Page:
The University of Iowa LibrariesThe Biographical Dictionary of Iowa: Jacket Art - Agriculture - Cresco, Iowa by Richard Haines ca 1934 -  Photo by Scott Christopher courtesy of Gregg Narber


University of Iowa Press Digital Editions
Boepple, John Frederick
(July 23, 1854–January 30, 1912)

–German immigrant button-maker – founded an industry that turned the small town of Muscatine, Iowa, into the "Pearl Button Capital of the World."At its peak, the pearl button industry employed half of the workforce in the Muscatine area, where 1.5 billion buttons–nearly 37 percent of the world's buttons—were produced annually.

    Boepple was born in Ottensen, Germany (near Hamburg), where he learned the family trade, making buttons from horn, ocean shell, and other materials. When a change in tariffs put him out of business in Germany, Boepple, remembering a box of mussel shells his father had received years earlier from the United States, journeyed there in 1887 to search for the mussel shells that made desirable buttons. His only clue was that the shell had been harvested from a river 200 miles west of Chicago. He began in Illinois on the Sangamon River, where, according to popular legend, Boepple discovered the sought-after shell while bathing in the river. The shell, however, was too fragile to withstand cutting. Boepple continued westward to Rock Island, Illinois, then to Columbus Junction, Iowa, and finally in 1891 set up a button shop with financial partner William Molis near Muscatine's plentiful mussel beds.

    By the time Boepple established his first shop, the McKinley tariff of 1890 had made imported ocean shell for buttons expensive. Conditions were ideal for what many in Muscatine originally considered the foolish dream of a strange man speaking poor English. By 1894 Boepple had expanded into a two-story building designed especially for manufacturing pearl buttons. The industry appeared more viable as Boepple's new factory made the transition from foot-powered lathes to machines connected to a steam engine by line shafts. With a promising future for the freshwater pearl button industry, entrepreneurs took an interest in button cutting and mussel fishing, commonly called "clamming."In 1897 more than 300 clammers reportedly worked the Mississippi River between Burlington and Clinton. Only six years after Boepple started the industry, 53 button-cutting shops were operating in Muscatine, using more than 3,500 tons of shell taken from the Mississippi.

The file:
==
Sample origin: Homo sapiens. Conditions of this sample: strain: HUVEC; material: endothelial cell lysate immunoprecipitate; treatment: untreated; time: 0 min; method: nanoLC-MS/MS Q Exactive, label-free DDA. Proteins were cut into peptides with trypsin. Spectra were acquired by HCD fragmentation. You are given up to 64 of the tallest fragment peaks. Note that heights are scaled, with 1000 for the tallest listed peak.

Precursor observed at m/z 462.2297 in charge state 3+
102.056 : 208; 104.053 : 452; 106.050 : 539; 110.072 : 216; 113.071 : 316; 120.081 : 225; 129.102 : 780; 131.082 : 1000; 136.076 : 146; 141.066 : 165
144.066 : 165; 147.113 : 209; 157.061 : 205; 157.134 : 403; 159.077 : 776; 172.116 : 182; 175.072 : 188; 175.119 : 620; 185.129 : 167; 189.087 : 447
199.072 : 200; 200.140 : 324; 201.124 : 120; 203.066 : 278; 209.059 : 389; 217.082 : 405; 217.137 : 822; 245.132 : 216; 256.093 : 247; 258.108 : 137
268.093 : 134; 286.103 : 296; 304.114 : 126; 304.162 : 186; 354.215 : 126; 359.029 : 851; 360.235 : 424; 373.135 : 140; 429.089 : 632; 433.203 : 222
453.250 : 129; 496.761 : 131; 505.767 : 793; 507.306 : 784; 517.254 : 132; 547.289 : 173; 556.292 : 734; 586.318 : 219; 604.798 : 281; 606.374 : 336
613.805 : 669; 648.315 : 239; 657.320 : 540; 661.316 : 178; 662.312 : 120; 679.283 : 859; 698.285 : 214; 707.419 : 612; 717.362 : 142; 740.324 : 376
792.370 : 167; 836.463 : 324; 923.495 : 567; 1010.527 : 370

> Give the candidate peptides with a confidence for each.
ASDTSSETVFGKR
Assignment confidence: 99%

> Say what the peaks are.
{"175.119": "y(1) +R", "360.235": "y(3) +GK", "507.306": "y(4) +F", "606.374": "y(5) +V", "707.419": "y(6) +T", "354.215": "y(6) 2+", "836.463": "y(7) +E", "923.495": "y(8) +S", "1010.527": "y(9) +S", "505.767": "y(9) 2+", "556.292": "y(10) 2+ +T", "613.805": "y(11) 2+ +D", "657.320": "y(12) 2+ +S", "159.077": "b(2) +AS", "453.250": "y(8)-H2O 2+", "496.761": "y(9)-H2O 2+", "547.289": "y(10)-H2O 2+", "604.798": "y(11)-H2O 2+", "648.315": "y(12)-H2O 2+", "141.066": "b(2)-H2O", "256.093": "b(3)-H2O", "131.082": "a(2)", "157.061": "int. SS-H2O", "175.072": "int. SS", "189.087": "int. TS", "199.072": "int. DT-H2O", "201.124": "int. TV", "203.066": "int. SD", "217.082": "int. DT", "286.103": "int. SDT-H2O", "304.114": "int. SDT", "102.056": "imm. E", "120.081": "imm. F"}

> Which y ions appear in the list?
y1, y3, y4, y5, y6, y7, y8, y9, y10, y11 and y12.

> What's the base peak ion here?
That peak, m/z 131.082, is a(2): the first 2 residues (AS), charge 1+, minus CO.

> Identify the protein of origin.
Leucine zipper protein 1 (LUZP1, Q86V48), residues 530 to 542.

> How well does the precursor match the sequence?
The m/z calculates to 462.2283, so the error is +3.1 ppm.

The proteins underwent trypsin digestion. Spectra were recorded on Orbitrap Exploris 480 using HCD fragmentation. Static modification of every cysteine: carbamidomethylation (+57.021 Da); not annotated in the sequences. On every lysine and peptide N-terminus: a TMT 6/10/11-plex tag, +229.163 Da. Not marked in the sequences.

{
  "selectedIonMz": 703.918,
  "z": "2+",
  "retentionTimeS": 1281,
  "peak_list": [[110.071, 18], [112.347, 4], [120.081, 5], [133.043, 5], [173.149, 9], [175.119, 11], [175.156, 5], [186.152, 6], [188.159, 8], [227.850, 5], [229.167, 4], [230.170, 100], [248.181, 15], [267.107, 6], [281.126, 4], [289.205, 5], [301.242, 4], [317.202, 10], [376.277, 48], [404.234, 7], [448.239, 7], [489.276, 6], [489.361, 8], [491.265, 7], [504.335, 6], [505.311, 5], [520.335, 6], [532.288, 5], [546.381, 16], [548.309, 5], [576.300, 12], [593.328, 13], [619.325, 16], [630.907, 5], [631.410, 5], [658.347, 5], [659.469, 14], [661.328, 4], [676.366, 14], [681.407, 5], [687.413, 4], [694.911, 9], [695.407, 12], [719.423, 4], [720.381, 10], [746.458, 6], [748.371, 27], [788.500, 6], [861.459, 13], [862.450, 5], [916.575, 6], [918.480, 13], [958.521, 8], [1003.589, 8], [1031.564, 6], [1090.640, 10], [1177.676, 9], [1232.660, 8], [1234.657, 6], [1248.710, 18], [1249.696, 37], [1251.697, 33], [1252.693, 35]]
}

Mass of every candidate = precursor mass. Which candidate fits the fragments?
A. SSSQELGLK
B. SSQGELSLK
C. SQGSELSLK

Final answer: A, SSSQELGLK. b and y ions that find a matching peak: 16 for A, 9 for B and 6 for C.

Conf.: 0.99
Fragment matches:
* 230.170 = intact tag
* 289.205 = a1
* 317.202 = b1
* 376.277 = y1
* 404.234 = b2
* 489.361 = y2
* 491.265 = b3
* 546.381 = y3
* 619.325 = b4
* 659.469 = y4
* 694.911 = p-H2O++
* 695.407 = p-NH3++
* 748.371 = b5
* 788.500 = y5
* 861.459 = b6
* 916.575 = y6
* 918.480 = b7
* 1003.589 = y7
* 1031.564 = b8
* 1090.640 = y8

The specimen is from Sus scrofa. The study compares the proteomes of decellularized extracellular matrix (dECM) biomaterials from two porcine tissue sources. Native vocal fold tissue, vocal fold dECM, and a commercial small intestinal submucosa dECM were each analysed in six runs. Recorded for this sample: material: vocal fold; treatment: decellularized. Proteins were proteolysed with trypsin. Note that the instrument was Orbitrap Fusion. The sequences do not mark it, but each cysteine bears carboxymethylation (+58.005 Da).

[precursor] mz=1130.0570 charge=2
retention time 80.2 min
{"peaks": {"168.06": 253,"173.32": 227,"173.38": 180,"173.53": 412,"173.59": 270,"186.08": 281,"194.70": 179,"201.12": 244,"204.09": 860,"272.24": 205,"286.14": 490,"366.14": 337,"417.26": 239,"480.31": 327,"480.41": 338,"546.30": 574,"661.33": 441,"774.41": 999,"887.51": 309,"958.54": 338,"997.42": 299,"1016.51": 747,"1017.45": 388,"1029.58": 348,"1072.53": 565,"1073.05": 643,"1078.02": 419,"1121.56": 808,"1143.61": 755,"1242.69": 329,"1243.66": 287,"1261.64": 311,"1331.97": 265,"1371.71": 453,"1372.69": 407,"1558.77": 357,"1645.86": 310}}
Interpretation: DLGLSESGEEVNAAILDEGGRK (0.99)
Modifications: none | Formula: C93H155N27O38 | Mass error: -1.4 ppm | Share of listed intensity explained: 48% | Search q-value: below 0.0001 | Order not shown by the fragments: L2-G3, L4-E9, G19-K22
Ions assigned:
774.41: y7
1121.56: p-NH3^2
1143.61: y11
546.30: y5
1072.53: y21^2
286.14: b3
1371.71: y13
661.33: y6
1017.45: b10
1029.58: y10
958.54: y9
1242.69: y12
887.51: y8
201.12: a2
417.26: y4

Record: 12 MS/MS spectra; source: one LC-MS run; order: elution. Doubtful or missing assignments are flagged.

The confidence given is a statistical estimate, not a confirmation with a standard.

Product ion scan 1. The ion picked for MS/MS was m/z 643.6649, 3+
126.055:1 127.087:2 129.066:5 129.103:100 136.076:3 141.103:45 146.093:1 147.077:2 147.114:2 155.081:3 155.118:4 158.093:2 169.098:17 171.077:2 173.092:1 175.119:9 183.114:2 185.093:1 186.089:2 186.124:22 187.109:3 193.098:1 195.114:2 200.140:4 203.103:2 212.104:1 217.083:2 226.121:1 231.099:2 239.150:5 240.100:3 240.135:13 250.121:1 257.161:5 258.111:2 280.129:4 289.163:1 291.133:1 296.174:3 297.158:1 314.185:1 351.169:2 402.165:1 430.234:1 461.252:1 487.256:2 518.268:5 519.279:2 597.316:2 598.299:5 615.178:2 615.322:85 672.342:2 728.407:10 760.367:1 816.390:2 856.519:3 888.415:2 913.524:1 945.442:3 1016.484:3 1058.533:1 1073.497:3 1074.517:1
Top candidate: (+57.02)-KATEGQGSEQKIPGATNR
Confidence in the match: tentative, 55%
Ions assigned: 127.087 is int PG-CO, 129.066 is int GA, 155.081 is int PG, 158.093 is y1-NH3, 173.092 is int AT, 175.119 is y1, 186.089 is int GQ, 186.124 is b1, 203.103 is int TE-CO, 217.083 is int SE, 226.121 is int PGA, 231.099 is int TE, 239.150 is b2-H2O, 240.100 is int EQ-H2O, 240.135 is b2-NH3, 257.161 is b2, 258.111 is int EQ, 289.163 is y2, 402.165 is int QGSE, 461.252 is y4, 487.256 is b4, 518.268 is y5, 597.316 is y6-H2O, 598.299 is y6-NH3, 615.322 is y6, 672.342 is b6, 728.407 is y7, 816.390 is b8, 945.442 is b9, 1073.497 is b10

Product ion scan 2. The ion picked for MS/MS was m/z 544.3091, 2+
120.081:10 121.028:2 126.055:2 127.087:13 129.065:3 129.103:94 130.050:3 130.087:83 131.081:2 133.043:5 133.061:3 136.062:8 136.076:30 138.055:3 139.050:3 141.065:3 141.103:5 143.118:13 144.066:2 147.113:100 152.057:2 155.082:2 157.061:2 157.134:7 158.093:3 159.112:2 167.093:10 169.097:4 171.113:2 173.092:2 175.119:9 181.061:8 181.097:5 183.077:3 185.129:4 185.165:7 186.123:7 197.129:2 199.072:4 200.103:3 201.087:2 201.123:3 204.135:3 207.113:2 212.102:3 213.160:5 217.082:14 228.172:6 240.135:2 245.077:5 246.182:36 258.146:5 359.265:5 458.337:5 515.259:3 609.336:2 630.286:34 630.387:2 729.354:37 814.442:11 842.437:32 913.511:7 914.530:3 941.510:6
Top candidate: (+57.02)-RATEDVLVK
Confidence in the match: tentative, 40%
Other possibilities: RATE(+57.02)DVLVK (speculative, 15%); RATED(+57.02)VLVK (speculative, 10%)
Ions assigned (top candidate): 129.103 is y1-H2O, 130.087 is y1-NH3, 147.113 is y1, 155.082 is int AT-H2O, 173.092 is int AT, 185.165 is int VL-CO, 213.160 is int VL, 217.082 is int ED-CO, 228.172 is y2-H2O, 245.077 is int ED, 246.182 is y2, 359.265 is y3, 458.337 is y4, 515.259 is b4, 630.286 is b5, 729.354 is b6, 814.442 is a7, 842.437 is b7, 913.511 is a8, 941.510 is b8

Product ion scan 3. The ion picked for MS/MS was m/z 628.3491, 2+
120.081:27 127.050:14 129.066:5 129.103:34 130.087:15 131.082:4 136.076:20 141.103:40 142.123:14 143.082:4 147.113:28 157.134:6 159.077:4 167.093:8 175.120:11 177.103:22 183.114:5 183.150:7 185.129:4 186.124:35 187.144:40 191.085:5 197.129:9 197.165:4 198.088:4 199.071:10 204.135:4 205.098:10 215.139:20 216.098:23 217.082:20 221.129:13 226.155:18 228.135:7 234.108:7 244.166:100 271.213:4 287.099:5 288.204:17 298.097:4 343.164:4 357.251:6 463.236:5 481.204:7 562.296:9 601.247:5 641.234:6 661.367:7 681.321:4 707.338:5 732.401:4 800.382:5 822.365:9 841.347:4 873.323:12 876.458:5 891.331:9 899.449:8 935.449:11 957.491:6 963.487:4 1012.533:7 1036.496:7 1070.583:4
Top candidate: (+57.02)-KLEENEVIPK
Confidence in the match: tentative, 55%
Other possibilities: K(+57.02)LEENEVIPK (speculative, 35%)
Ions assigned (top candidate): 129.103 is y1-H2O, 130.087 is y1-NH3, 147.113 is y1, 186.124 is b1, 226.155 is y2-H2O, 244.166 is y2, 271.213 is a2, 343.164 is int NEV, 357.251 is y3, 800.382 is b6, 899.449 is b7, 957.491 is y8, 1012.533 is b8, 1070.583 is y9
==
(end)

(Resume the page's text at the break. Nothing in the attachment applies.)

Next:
As the first warnings of overharvesting appeared in 1897, Boepple, who was considered the authority on pearl button manufacturing in the United States at the time, gave the industry a boost when he spoke to the congressional Ways and Means Committee and President McKinley about the necessity of a new import tax as part of the Dingley Bill. With the Dingley Bill protecting American pearl button interests, additional factories sprang up along the Mississippi River from St. Paul to New Orleans.

    Boepple had strained relationships with his financial partners and suspected that others wanted to steal his specialized knowledge. He ordered unnecessary equipment and chemicals to confuse potential competitors. He remained attached to his ideals as an Old World craftsman, opposed automation, and struggled with English. Despite his many contributions to the industry he founded, his poor business skills prevented him from prospering.

    Boepple's business partners eventually convinced him to open a button factory in Davenport, which ultimately brought about his ousting from the Muscatine plant. His partners continued to operate the Muscatine plant under the name Pioneer Pearl Button Company. Disillusioned by his partners' tactics, Boepple became a shell buyer for other button companies.

    In 1910 Boepple took a position at the newly established Fairport Biological Station, founded by the U.S. Congress in 1908 to study the propagation of mussels. Among his contributions was the improvement of the crowfoot hook–the most popular but somewhat destructive method for harvesting mussels. Boepple claimed that his design prevented mussels from falling off the hook, leaving behind injured mussels, and caught only large mussels, allowing undersized shells to continue to grow. His duties included acquiring mussels and documenting the size and makeup of mussel beds. While working a river in Indiana during the fall of 1911, Boepple reportedly stepped on a shell, cutting his foot and causing a blood infection. Hospitalized in Muscatine, he died on January 30, 1912.

    Although Boepple died with few assets, the people of Muscatine credited him with establishing an industry that brought wealth and employment to many. Muscatine's mayor issued a proclamation asking all businesses to close for one hour during Boepple's funeral. During the 1914 official dedication of the Fairport Biological Station, a commemorative plaque was installed as a tribute to the man who forever connected the name Muscatine with buttons.
Sources include Robert E. Coker, "Fresh-Water Mussels and Mussel Industries of the United States," Bulletin of the Bureau of Fisheries 36 (1917–1918), 13–89; Jane A. Farrell-Beck and Rebecca Hatfield Meints, "The Role of Technology in the Fresh-Water Pearl Button Industry of Muscatine, Iowa, 1891–1910," Annals of Iowa 47 (1983), 3–18; Muscatine Journal, 10/4/1900, 1/31/1912, 2/2/1912, 12/31/1928, and 8/7/1997; Neil Landman et al., Pearls: A Natural History (2001); and Mike O'Hara, "Mr. Boepple and His Buttons," Iowan 30 (Fall 1981), 46–51.
Contributor: Melanie Alexander